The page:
I wonder what doors you have stood before and been terrified to enter. I don’t wonder that we all have these places, these scary places. I also don’t doubt that these thresholds that stand between us and our scary places are vast and various and that it doesn’t matter what yours are–they are real, and they hold important adventures for us.
I was first aware of this kind of threshold as a seminarian assigned as a student chaplain in a metro Atlanta hospital. Each week, I reported to the hospital chaplain and received names and room numbers of patients I was to visit. One by one, I stood in front of the door of their room. I could barely breathe. I wanted to run away. What and who would I find on the other side of the door? What would they be struggling with? Would they be dying? What would I do or say that could be of any help at all? A few years later as a young minister serving parish communities, I would stand on front porches, or in nursing homes, or funeral homes, or hospitals, or outside of a mobile home, feeling and wondering the same things.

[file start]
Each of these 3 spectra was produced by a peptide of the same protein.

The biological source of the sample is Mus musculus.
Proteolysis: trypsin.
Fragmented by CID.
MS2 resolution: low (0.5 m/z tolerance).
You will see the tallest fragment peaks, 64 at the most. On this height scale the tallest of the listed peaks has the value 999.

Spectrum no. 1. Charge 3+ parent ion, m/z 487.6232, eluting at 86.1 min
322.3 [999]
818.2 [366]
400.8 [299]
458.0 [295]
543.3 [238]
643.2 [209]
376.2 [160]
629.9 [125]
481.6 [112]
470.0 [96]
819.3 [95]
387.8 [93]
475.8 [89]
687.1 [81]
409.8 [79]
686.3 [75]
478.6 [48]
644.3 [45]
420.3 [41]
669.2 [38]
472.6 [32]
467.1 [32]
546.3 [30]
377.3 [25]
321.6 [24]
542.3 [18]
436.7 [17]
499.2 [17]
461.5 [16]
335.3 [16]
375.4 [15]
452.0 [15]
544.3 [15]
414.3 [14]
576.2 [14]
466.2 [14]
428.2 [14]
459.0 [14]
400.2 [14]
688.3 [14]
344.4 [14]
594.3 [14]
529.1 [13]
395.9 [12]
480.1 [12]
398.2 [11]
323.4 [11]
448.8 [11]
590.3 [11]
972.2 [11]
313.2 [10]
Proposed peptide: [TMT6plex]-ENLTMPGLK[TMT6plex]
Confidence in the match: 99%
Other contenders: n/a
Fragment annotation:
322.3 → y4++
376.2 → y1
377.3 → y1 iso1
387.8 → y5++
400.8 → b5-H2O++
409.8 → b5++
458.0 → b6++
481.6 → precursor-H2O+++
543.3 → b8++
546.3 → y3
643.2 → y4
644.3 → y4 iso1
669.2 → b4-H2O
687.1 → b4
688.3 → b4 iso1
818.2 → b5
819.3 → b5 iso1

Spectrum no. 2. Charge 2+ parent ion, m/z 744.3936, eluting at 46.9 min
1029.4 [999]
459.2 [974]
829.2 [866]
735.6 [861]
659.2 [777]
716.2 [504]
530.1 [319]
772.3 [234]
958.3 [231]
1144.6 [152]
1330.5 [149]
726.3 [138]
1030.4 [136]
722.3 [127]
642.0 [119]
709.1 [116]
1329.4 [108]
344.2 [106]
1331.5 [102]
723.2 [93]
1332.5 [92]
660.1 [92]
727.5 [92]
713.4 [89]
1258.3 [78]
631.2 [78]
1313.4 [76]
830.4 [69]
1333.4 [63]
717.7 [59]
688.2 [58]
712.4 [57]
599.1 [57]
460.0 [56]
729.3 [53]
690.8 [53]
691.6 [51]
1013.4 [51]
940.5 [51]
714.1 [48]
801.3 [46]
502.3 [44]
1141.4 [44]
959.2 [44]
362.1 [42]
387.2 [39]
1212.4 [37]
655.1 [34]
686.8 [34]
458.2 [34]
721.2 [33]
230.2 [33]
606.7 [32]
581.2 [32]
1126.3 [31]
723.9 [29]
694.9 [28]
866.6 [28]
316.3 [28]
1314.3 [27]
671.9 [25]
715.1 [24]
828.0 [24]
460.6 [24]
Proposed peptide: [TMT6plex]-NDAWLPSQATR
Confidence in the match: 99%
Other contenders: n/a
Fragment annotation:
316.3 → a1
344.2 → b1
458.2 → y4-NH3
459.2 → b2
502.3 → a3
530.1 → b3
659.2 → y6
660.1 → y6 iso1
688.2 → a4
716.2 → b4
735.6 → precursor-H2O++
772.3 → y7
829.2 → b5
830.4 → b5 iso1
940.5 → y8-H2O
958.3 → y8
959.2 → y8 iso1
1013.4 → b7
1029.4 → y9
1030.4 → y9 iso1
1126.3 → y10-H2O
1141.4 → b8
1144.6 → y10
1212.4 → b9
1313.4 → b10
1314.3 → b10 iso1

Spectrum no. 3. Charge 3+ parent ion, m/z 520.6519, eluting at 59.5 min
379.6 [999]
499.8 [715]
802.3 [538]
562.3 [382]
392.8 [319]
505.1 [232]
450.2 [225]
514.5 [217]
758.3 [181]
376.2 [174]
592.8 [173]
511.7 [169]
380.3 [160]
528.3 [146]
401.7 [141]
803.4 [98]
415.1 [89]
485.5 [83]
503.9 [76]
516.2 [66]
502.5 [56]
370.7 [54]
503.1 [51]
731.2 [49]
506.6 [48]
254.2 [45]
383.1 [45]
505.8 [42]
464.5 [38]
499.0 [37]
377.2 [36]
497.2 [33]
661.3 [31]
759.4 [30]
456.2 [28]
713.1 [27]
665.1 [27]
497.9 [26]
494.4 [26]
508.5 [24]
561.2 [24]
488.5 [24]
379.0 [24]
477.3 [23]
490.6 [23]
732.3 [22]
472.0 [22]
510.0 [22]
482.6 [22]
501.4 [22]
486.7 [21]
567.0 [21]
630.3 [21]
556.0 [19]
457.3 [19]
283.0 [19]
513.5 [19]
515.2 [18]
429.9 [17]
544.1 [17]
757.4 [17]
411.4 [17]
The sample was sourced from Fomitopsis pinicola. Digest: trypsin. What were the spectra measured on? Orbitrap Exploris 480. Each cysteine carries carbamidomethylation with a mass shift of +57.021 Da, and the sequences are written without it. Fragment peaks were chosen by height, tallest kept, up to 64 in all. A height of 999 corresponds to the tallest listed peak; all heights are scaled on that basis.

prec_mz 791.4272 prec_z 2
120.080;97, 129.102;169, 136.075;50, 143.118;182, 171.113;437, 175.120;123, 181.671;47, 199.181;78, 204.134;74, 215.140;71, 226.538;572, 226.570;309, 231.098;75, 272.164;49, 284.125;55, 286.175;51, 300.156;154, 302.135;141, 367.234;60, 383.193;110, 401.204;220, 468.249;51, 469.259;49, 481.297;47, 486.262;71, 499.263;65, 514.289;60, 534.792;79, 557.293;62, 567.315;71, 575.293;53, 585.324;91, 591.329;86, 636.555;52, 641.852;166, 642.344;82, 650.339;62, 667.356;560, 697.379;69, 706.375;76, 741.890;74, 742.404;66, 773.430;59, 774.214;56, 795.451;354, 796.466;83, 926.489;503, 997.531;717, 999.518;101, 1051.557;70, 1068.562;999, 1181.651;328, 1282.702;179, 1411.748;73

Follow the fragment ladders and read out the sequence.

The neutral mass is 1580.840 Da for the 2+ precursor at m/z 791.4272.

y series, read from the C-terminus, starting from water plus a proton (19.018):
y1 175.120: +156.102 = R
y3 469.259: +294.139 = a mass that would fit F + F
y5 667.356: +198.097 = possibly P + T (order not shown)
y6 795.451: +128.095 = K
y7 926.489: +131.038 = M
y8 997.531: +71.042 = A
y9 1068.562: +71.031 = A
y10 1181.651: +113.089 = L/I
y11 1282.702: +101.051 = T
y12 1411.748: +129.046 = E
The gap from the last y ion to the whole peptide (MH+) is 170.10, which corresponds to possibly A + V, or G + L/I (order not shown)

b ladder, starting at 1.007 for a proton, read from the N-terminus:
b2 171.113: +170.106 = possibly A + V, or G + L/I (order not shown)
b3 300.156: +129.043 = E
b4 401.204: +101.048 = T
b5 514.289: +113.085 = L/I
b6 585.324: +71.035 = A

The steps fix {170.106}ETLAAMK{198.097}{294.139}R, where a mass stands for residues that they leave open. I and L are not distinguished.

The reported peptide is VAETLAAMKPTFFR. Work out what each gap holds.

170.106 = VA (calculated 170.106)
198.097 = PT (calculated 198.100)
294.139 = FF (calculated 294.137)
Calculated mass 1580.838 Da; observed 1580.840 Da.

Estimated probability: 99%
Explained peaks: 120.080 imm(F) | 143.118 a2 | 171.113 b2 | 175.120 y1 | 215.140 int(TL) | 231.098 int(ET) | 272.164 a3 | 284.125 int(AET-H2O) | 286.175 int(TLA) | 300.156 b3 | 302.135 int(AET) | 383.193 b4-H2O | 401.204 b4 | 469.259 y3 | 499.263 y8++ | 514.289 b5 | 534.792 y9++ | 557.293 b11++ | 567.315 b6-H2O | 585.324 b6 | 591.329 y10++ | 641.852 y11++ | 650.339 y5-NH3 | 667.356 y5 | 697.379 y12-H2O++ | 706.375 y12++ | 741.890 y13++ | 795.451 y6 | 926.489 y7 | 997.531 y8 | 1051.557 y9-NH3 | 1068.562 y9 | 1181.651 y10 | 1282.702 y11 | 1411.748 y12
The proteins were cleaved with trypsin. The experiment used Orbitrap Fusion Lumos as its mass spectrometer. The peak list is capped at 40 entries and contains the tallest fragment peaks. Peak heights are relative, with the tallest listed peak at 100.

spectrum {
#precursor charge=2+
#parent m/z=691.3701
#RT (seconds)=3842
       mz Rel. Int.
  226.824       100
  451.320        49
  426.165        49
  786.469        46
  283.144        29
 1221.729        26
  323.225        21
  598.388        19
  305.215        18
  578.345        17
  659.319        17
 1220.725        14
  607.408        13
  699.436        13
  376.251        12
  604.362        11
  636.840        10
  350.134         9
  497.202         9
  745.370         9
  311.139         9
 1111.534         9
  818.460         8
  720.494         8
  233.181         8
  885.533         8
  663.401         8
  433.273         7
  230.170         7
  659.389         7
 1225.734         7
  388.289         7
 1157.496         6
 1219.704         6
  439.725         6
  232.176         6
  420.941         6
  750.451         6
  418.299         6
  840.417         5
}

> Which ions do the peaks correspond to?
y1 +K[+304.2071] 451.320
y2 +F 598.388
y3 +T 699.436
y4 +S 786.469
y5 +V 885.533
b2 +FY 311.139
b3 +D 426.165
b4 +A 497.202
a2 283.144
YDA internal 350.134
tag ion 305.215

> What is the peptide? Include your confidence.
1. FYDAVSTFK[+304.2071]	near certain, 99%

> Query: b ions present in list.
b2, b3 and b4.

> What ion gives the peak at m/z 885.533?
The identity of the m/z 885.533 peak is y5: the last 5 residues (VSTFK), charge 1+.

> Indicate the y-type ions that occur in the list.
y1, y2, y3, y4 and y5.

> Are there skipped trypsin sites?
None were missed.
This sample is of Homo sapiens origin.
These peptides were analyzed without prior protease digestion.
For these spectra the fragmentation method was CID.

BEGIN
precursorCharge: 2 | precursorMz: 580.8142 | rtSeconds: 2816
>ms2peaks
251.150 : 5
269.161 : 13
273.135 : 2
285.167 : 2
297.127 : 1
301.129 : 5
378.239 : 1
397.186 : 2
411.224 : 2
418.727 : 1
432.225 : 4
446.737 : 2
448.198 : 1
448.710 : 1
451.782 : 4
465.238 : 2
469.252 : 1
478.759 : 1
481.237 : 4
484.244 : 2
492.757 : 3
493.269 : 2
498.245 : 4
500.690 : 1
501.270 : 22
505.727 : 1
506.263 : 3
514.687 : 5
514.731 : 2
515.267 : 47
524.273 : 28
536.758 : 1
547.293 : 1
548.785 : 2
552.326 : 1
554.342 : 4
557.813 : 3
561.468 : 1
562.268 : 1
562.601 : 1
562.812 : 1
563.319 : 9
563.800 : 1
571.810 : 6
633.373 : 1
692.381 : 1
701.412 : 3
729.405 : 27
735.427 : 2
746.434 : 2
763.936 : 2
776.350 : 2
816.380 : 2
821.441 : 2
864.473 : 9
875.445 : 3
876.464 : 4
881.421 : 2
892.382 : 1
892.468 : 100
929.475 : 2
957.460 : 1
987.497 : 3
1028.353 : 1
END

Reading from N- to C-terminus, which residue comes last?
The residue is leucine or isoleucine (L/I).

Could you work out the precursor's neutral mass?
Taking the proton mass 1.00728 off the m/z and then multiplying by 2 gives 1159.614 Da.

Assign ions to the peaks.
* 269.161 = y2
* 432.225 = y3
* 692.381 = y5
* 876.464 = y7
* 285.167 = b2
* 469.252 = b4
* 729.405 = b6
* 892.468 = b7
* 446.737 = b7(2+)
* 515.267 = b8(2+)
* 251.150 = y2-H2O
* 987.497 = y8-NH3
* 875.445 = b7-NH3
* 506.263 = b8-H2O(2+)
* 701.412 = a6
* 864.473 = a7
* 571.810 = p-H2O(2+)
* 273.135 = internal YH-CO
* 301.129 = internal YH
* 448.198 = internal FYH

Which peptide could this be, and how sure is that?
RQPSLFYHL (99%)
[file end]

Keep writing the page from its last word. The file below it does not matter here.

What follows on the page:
I know that you have stood in front of similar doors, literal or metaphorical, facing something on the other side that left you breathless, fearful, doubtful and overwhelmed.
Henri Nouwen, of blessed memory, in his book, The Wounded Healer, taught me that when I stand before such a door, I go through it as the host, not as the guest. I am not there to be welcomed or to to be served or to otherwise be cared for (even though some of those things may happen). I am there, as the host, to welcome, to serve, and to care for.
I remember the day I stood before a hospital door and tried to find my lost breath. Nouwen’s words came to me. You are not the guest. You are the host. In that moment, I was able to call forth the host in me, enter the room, and begin caring for, listening to, tending to and being with the person inside who was wounded, suffering, dying.
A shift can happen at any threshold. We owe it to ourselves to stop in front of a threshold in our lives, to breathe, and to ponder who we are and how it is that we enter the new space. The new space will always contain things unknown and unexpected to us. Do we enter expecting the new space to re-shape around us, or do we enter that space welcoming, embracing and ready to flow with what and whom we find there?